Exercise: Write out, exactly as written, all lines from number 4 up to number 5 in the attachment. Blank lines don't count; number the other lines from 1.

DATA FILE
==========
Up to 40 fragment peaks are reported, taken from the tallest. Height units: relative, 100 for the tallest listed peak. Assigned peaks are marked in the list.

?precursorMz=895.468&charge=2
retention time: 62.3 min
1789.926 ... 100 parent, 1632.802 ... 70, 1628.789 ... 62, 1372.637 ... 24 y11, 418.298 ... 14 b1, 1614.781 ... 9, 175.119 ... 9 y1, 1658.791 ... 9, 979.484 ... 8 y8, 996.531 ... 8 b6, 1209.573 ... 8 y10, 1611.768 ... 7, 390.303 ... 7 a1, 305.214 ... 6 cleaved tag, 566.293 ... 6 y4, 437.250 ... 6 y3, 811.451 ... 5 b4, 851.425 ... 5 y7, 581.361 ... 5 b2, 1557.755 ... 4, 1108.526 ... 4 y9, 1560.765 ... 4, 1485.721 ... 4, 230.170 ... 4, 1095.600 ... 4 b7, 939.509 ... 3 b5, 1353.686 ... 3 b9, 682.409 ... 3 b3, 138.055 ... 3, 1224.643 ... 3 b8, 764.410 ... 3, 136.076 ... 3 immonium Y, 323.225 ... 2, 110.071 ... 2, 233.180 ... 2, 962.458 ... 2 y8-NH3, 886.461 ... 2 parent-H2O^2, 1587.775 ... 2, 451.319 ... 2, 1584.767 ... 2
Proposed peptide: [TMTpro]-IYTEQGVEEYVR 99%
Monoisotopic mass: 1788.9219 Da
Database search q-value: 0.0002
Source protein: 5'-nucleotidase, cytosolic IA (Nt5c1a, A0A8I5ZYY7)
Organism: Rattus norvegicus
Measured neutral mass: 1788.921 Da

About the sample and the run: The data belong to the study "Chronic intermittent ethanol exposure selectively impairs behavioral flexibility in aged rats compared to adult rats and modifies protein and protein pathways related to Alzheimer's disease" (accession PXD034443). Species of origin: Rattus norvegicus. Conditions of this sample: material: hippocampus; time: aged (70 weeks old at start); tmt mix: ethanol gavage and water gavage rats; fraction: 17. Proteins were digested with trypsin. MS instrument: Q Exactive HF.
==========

1789.926 ... 100 parent, 1632.802 ... 70, 1628.789 ... 62, 1372.637 ... 24 y11, 418.298 ... 14 b1, 1614.781 ... 9, 175.119 ... 9 y1, 1658.791 ... 9, 979.484 ... 8 y8, 996.531 ... 8 b6, 1209.573 ... 8 y10, 1611.768 ... 7, 390.303 ... 7 a1, 305.214 ... 6 cleaved tag, 566.293 ... 6 y4, 437.250 ... 6 y3, 811.451 ... 5 b4, 851.425 ... 5 y7, 581.361 ... 5 b2, 1557.755 ... 4, 1108.526 ... 4 y9, 1560.765 ... 4, 1485.721 ... 4, 230.170 ... 4, 1095.600 ... 4 b7, 939.509 ... 3 b5, 1353.686 ... 3 b9, 682.409 ... 3 b3, 138.055 ... 3, 1224.643 ... 3 b8, 764.410 ... 3, 136.076 ... 3 immonium Y, 323.225 ... 2, 110.071 ... 2, 233.180 ... 2, 962.458 ... 2 y8-NH3, 886.461 ... 2 parent-H2O^2, 1587.775 ... 2, 451.319 ... 2, 1584.767 ... 2
Proposed peptide: [TMTpro]-IYTEQGVEEYVR 99%